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Car boot hoists: user testing

Wheelchair and scooter users have to make a lot of choices when looking for a hoist to lift their mobility equipment into the boot of their car. We have tested a number of car boot hoists to see how easy they are to use.

Our research found that there is no single answer to which car boot hoist is best for wheelchair and scooter users, but our tests will help you decide what your priorities are when you choose a hoist for your car.
Download the research report here (PDF)

Car boot hoists

Many wheelchair and scooter users choose car boot hoists to help improve their mobility. Car boot hoists are a large, and growing, part of the adaptations people buy on the Motability scheme. But it's often difficult to find the best hoist to suit you and your car, because:

  • there are over 30 different models available
  • they have many different combinations of features
  • they are a specialist product, so they can't be viewed in showrooms
  • users have little opportunity to try out different models
  • it's difficult to get advice on their features when choosing a new hoist
  • often the choice of model is made by the company carrying out the installation

There have been no user tests of car boot hoists carried out since 2005, when Rica (now the Research Institute for Disabled Consumers) looked at the equipment available in that year. There's little independent information for wheelchair and scooter users who are looking for a hoist. This report aims to fill that gap and give you guidelines about what to look for when you shop for a car boot hoist.

User testing

We asked nine scooter and wheelchair users with different abilities to test a range of hoists to see how easy they were to use. Our testers looked at features like:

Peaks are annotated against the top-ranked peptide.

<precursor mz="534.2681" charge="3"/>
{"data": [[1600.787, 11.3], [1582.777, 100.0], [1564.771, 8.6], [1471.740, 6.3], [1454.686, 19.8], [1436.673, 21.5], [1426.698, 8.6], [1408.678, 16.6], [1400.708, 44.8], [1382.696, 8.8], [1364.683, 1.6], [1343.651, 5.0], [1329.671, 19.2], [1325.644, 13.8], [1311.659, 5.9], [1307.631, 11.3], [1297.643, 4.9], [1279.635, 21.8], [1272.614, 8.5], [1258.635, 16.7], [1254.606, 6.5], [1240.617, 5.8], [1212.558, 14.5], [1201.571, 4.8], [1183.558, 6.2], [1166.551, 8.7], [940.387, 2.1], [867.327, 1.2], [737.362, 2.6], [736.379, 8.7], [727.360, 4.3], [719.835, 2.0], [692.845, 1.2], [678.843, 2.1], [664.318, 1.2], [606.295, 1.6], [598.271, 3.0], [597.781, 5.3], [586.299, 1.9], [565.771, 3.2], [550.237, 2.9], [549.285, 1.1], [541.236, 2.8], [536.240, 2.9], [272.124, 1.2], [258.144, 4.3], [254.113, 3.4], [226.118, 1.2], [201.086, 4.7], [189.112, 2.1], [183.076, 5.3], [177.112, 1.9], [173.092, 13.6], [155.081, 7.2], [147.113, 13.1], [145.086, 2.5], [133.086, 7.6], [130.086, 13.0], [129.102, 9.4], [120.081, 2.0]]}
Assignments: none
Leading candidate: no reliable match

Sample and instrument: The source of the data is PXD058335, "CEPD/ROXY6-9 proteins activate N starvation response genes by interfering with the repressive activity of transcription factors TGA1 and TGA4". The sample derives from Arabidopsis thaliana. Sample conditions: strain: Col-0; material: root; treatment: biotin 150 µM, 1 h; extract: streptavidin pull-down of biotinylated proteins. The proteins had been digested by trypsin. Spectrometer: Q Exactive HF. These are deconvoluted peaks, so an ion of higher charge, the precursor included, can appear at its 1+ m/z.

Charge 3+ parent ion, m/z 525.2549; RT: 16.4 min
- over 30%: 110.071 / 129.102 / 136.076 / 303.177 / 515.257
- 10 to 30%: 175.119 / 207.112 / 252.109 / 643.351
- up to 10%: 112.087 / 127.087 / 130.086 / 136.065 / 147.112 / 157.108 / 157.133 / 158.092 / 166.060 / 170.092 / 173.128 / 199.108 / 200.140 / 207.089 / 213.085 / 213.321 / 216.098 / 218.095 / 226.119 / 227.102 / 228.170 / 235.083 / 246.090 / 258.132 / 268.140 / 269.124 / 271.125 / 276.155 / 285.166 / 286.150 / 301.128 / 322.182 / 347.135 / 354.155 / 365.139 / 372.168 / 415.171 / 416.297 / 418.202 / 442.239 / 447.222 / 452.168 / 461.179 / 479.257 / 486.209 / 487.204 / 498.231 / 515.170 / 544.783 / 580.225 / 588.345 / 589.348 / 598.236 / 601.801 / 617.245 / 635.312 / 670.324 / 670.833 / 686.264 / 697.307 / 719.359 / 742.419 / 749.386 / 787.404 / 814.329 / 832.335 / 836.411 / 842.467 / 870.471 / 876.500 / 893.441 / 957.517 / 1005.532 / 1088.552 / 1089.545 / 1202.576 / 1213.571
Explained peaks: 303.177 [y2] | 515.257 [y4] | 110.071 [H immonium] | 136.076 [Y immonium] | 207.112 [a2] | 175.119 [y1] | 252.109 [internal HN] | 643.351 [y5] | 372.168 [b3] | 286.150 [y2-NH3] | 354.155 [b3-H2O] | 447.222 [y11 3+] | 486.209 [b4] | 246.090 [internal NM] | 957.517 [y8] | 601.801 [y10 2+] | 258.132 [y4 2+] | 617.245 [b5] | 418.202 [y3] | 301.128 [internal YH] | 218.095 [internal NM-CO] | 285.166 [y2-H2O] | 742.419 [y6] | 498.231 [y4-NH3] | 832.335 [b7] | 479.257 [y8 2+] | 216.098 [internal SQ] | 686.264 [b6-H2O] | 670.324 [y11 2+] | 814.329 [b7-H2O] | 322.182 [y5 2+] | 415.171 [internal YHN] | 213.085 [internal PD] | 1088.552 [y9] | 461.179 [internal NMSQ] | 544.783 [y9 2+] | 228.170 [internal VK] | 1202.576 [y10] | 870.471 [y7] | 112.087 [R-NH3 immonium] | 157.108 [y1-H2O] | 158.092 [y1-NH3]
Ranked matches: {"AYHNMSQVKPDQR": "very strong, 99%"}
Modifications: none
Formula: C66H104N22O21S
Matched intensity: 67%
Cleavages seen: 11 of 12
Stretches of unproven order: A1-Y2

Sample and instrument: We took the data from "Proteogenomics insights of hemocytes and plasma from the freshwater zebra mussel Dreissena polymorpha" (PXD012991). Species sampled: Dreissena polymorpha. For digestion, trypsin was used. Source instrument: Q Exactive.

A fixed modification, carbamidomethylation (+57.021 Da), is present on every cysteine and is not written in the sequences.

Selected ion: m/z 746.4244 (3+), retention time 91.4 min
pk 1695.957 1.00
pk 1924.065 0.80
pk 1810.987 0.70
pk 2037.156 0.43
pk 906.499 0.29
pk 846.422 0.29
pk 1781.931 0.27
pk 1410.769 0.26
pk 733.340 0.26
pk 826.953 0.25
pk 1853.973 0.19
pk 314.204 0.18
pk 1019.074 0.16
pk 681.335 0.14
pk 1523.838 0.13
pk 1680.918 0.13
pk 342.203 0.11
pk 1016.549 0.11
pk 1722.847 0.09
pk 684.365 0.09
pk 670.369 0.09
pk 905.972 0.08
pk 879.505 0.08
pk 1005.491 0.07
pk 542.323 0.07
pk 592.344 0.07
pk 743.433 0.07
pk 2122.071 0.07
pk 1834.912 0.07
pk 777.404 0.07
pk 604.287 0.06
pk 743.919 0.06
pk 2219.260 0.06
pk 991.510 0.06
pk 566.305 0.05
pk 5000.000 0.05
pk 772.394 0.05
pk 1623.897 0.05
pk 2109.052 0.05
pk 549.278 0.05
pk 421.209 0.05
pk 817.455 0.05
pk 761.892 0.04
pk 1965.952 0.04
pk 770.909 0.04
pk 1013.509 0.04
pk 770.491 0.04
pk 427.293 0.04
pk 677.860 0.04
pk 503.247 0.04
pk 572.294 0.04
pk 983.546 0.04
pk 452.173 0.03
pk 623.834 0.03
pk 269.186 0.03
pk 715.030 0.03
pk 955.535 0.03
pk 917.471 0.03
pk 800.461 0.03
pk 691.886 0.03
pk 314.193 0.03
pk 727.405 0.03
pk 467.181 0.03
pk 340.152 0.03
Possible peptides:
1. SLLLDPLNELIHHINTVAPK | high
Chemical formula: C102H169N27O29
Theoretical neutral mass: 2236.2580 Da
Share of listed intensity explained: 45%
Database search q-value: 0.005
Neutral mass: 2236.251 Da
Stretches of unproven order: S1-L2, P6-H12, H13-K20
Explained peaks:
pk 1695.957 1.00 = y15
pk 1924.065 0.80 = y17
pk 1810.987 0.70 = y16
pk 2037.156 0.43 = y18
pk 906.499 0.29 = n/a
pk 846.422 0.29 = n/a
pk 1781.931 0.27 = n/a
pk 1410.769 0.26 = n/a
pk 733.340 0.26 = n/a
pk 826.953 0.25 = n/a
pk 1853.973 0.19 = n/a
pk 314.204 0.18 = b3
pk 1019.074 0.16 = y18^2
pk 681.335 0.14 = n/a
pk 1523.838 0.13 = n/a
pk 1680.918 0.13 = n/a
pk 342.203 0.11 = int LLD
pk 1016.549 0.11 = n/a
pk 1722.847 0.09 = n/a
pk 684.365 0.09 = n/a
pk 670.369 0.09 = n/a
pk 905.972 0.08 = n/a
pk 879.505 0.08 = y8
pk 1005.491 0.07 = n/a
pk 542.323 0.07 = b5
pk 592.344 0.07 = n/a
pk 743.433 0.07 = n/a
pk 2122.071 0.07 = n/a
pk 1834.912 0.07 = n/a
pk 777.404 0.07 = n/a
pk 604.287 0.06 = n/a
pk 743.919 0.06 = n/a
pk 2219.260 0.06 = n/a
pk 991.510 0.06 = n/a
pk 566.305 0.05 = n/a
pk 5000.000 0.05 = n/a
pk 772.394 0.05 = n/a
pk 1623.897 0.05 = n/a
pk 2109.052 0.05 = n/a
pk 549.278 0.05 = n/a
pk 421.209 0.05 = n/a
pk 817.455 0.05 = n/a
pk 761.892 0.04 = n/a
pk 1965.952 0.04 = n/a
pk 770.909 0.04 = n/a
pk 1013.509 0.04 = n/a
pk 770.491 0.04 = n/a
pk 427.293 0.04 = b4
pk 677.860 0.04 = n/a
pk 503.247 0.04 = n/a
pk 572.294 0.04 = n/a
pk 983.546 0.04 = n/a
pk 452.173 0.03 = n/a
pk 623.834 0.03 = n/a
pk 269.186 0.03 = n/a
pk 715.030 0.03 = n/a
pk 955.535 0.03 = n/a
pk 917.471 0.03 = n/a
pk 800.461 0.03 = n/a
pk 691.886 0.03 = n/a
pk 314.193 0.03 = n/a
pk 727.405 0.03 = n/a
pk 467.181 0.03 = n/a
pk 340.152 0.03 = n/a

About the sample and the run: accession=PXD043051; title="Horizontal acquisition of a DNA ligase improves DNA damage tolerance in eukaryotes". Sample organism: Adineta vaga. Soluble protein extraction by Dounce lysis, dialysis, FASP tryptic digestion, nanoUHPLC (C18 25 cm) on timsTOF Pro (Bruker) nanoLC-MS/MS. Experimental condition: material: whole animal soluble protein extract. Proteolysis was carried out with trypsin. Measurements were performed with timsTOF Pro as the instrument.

• two-way and four-way hoists
  • hoists with straps with straps or cords
  • hoists with preset stops

We found that hoists are suitable for some wheelchair or scooter users, but not for others. There are other mobility solutions available, including:

  • fixed and portable ramps
  • platform lifts
  • roof top and boot stowage systems
  • wheelchair accessible vehicles (WAVs)

However more research is needed into these alternatives.

The tests were carried out at QEF Mobility Services in November 2014. The nine testers were joined by 14 other stakeholders for discussions about boot hoist features and their strengths and weaknesses.  Before that, we held a discussion at the Forum of Mobility Centres AGM in June 2014 with driving assessors who make recommendations for car boot hoists as part of their work.

Research report

The research reported in this document was funded by Motability Tenth Anniversary Trust and Autoadapt UK. The Research Institute for Disabled Consumers is grateful for the support of Brig-Ayd Controls and QEF Mobility Services.

Last updated: May 2018

See also: Getting a wheelchair into a car | Car search (measurements for over 1,000 cars)